(Reuters) - Bank of America Corp is close to a deal to sell its non-U.S. wealth management operations to Swiss private banking giant Julius Baer, CNBC reported on Monday.
Terms of the deal are still being finalized, but Julius Baer could pay $1.5 billion to $2 billion, CNBC reported.
Reuters reported in April that Bank of America had put its wealth management business outside the United States up for sale. The business, which manages some $90 billion for rich clients, is not large enough to generate enough money for the U.S. bank, sources told Reuters.
Bank of America and Julius Baer declined to comment on the CNBC report.
Bank of America has been selling off non-core business units under Chief Executive Brian Moynihan to build capital. The second-largest U.S. bank by assets has trailed rivals in recovering from the financial crisis, largely because of huge losses and lawsuits tied to its 2008 acquisition of subprime mortgage lender Countrywide Financial.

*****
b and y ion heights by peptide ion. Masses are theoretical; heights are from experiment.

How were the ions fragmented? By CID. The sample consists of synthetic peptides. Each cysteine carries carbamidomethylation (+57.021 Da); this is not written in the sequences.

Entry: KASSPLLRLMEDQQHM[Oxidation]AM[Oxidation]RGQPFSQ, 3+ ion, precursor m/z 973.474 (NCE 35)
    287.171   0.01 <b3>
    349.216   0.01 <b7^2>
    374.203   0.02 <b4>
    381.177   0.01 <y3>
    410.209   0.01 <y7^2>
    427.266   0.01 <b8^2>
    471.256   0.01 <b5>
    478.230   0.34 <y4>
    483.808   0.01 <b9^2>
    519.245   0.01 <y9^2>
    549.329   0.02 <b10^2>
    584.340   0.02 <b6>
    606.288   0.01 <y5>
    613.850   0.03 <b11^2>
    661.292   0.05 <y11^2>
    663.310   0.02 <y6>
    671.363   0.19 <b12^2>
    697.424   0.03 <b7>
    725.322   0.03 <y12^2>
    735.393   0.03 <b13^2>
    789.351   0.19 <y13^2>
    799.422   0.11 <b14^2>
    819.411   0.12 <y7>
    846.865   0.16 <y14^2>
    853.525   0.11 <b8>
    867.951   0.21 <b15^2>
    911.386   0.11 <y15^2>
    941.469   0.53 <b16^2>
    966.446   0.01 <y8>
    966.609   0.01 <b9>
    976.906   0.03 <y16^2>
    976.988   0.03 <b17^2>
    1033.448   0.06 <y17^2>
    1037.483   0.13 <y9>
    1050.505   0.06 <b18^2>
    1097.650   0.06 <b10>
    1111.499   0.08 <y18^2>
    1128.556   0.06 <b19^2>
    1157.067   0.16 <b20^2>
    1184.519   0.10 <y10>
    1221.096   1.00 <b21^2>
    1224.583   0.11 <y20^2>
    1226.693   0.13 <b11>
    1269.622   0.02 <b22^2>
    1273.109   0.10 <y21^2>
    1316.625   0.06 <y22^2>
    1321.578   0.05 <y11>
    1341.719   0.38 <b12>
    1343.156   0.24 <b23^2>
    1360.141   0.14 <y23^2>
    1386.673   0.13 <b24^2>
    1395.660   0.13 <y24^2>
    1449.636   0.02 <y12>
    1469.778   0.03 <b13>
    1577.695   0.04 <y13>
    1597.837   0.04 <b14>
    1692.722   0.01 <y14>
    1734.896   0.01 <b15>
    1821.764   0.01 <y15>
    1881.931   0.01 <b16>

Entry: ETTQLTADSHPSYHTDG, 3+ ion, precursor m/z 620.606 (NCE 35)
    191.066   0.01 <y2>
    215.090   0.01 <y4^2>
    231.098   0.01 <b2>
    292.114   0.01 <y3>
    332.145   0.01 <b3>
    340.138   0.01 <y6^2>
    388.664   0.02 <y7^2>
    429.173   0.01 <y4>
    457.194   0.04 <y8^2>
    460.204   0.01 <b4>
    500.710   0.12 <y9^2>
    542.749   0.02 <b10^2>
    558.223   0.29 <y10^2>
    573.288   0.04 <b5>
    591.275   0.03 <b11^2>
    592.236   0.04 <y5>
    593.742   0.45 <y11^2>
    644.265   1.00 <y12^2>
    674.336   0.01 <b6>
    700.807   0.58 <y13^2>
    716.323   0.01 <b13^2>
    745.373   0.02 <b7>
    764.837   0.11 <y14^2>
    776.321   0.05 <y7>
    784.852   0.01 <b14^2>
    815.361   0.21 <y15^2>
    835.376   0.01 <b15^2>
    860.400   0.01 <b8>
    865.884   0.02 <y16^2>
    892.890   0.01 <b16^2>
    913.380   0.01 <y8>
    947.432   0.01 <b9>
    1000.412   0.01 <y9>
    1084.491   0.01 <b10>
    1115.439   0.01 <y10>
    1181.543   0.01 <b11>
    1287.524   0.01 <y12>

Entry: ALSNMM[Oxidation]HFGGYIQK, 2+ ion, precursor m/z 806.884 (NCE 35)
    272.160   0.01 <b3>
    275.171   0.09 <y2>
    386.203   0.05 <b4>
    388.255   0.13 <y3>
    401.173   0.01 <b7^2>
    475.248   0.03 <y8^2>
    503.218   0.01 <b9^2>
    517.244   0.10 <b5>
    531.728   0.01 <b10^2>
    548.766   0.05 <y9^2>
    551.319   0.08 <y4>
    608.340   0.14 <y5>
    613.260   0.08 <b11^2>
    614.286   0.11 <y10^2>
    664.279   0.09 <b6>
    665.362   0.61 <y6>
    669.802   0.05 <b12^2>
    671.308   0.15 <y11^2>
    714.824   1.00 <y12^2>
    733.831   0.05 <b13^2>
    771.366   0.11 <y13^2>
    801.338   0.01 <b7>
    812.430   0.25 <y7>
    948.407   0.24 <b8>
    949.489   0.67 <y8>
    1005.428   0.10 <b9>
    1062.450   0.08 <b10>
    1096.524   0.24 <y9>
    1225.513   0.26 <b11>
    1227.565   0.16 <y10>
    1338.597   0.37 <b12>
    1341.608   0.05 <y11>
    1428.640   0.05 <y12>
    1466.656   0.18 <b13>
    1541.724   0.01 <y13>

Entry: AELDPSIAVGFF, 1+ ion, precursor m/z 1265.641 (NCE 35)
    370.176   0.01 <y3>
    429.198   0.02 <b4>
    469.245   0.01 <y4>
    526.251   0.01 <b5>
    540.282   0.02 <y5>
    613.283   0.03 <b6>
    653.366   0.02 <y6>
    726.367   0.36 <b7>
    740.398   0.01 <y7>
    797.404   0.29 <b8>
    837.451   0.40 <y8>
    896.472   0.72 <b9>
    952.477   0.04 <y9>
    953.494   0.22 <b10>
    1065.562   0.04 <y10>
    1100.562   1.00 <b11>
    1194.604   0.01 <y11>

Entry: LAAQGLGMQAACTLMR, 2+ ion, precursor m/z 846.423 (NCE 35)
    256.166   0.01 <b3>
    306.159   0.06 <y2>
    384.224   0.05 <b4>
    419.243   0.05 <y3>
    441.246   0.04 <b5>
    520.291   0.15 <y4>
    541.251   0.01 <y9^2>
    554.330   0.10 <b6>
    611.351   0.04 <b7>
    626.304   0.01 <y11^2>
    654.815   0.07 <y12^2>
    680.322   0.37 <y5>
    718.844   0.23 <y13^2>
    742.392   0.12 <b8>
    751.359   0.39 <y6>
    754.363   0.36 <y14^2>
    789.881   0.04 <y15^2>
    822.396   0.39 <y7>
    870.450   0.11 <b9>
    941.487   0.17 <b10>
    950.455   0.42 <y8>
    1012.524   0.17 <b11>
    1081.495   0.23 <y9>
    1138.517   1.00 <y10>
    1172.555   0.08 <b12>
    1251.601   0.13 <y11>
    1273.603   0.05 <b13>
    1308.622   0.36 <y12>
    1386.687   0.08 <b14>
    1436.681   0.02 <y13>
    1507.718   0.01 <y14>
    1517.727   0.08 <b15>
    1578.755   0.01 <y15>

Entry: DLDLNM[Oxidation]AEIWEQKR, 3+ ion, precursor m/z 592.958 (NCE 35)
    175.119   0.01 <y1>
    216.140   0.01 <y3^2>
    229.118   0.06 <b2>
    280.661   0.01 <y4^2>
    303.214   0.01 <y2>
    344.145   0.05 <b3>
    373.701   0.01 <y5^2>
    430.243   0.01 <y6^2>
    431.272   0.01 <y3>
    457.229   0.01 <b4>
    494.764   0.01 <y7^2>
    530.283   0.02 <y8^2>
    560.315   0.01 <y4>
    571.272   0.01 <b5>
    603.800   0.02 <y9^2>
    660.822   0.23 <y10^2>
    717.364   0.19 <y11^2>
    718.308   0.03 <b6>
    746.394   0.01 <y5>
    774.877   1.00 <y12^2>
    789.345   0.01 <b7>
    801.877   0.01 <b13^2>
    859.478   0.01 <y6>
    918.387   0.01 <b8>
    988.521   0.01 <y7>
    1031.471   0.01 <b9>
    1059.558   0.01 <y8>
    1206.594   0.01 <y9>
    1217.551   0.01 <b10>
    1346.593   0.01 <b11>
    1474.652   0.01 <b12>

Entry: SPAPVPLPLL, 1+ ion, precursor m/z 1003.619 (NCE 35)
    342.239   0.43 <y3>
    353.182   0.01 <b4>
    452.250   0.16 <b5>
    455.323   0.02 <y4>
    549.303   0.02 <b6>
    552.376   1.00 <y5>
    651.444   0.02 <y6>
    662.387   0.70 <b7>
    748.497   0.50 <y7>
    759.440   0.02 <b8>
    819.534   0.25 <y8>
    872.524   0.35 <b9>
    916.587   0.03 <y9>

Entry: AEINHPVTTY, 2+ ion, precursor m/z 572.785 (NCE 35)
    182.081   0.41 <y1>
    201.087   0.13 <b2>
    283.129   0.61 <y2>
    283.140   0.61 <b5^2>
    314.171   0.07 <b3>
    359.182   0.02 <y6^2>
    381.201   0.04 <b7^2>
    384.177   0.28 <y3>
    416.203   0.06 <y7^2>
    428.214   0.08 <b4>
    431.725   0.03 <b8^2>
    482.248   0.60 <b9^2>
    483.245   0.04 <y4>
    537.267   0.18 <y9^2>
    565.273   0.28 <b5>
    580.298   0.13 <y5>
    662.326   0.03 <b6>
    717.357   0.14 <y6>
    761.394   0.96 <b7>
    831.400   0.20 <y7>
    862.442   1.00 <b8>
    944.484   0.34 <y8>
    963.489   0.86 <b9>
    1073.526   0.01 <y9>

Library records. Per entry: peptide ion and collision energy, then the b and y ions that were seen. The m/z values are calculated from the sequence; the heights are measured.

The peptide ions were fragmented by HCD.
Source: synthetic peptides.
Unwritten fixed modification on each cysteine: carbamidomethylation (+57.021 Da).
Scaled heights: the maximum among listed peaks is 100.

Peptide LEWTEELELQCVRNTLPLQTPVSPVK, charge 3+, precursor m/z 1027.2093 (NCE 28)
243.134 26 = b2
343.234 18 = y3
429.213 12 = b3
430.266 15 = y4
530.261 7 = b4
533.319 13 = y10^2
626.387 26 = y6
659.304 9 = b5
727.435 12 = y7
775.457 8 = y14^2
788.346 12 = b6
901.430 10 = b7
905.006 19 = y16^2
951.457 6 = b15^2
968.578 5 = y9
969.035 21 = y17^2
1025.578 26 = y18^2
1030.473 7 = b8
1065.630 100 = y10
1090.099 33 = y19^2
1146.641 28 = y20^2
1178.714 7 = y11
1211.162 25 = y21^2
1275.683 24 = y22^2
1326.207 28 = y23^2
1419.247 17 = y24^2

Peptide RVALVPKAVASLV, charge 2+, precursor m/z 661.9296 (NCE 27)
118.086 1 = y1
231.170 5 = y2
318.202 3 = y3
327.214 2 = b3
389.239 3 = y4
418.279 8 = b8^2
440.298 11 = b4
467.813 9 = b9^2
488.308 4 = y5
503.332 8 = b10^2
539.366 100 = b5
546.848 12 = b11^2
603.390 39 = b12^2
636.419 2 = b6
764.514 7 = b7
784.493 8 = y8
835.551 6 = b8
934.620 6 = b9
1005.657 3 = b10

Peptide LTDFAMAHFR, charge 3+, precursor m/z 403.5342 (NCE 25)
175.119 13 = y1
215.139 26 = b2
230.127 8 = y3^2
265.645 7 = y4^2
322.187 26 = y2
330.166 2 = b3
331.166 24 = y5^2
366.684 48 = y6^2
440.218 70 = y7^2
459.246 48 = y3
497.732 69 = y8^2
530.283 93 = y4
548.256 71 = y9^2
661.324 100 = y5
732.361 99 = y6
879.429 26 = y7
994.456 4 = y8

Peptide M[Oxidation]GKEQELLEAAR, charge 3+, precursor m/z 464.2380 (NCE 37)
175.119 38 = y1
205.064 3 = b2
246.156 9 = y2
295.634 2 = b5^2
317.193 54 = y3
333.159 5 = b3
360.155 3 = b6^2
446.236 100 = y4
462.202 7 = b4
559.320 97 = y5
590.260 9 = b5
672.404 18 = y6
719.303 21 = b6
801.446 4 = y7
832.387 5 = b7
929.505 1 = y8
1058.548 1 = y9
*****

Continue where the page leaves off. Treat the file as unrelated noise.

Bank of America’s non-U.S. private banking business targets so-called “mass affluent” clients whose wealth is measured in hundreds of thousands of dollars, rather than super-rich private banking clients worth tens of millions.
But outside the U.S. it has never been able to build up the business to match the scale of its home market, meaning it is far less profitable.
Reporting By Rick Rothacker in Charlotte, North Carolina and Douwe Miedema in London; editing by Leslie Gevirtz and Carol Bishopric